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VOTA PUBLICA These rested on the same principle as the vows and votive offerings made at critical moments, and after an escape from danger by private persons, which have been described under DONARIA The public vows were made in time of war (Liv. 5.21, 36.2, 42.28; cf. Ov. Fast. 5.573); or of pestilence (Liv. 4.25, 40.37, 41.21). A clause often occurs to the effect that the vow is made on condition that the state should be free from trouble for five or for ten years, and such vows are called vota quinquennalia or decennalia (Liv. 21.62; 30.2,.27; 31.9; 42.28).

The things vowed, as may be seen from the above passages, were of various kinds, offerings at shrines or at pulvinaria, a tithe of the spoil, votive games [LUDI p. 84 b], or a temple. The most remarkable of all vows was the VER SACRUM which has been described in a separate article.

The consul or praetor who had been ordered by the senate suscipere votum (i.e. to undertake the obligation), or the dictator in times of a dictatorship, publicly announced (nuncupavit) [p. 2.982]the vow and its object in formal words dictated to him by the Pontifex Maximus (Liv. 4.27, 36.2). In Liv. 41.21 we find a case where XVvir sacrorum dictates the vow, and it is announced by the voices of the assembled people; but this, according to Mommsen, was because the vow was intended to bind each individual, not the state as a whole (Staatsrecht, 1.244). Finally, the vows were entered in the public records in the presence of witnesses (Fest. p. 173, 13). The fulfilment of the vow at the proper time was under the charge of the magistrate who had announced it, or of his successor, if he had vacated office in the meantime; but it might in case of necessity devolve on another magistrate (cf. Liv. 36.2). When a commander in the field made a vow, the senate afterwards determined how much money should be assigned for its discharge from the treasury or from the spoils which would otherwise be paid into the treasury (Liv. 39.5; 40.44).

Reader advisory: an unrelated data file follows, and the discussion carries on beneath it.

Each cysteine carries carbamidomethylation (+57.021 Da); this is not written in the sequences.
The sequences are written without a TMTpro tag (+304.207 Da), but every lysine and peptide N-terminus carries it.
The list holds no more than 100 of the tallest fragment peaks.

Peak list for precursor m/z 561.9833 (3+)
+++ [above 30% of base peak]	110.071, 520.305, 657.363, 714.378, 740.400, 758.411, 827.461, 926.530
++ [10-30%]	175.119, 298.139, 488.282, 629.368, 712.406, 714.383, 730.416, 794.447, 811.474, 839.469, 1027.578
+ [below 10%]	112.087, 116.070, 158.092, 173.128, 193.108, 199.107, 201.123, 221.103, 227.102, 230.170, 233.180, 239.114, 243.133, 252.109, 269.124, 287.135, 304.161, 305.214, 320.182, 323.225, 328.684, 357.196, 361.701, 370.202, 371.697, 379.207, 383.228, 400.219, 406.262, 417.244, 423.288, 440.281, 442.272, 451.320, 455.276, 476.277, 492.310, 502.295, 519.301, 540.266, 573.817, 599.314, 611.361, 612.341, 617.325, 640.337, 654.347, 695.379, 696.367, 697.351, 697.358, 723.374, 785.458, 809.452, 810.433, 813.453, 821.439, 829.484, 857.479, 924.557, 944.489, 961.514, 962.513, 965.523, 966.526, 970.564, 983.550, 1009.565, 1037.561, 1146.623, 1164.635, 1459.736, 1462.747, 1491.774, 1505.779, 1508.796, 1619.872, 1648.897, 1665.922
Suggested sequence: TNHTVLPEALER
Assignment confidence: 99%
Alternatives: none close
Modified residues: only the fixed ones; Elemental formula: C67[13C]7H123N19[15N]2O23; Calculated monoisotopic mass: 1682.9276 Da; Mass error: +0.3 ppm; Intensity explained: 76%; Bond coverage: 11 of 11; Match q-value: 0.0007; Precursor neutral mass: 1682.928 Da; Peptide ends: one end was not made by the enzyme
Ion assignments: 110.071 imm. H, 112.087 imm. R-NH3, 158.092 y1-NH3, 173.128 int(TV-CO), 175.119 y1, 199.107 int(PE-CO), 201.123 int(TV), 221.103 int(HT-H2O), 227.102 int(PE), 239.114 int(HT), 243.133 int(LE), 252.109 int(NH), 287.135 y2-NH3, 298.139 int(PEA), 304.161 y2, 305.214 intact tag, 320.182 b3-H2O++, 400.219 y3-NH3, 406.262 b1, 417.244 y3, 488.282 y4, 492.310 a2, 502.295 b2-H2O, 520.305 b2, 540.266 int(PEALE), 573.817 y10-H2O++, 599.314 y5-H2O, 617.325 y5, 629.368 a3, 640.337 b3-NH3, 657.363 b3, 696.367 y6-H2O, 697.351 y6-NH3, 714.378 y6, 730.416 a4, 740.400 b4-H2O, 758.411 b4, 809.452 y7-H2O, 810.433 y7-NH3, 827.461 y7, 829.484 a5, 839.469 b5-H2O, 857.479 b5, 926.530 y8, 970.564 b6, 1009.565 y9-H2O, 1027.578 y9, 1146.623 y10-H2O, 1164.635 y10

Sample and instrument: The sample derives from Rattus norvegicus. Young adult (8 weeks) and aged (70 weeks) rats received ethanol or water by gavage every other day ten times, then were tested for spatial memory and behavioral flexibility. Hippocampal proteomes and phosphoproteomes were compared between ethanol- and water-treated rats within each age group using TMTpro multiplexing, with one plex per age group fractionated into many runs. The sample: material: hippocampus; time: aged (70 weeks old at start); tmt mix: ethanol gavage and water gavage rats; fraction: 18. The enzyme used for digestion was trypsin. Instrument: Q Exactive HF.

Besides these extraordinary public vows, there was an annual votum publicum (of victims to be offered) made by the new consuls on Jan. 1st, “pro reipublicae salute” (the “sollemnis votorum nuncupatio” in Liv. 21.63; to this also must be referred the “sollemnia precatus” in the letter of Tiberius, Tac. Ann. 4.70). After the end of the Republic a special vow was added for the emperor's safety (D. C. 51.19). In order, however (as Mommsen thinks), to avoid confusion between the vow for the emperor and that for the state, the 3rd of January became the day for the “votum pro salute principis” ; and this day accordingly appears in the Calendars and elsewhere as votorum nuncupatio or simply as vota (C. I. L. i. p. 334; Tac. Ann. 16.22; Capitolin. Pert. 6). In the Greek writers it is called ἡμέρα τῶν εὐχῶν (D. C. 79.8). It was observed in the provinces as well as at Rome (Plin. Ep. 10.35, 36), and the practice was so far extended that we find vota for various occasions concerning the emperor, his return, his birthday, &c. (see numerous instances in Marquardt), and further for various members of the imperial family. Hence if a private person (as Sejanus) allowed his own name to be added, it was construed as a treasonable usurpation of imperial power (D. C. 58.3; cf. 75.14). For further details, see Marquardt, Staatsverw. iii. pp. 265-268; Mommsen, Staatsrecht, 1.244, 2.810.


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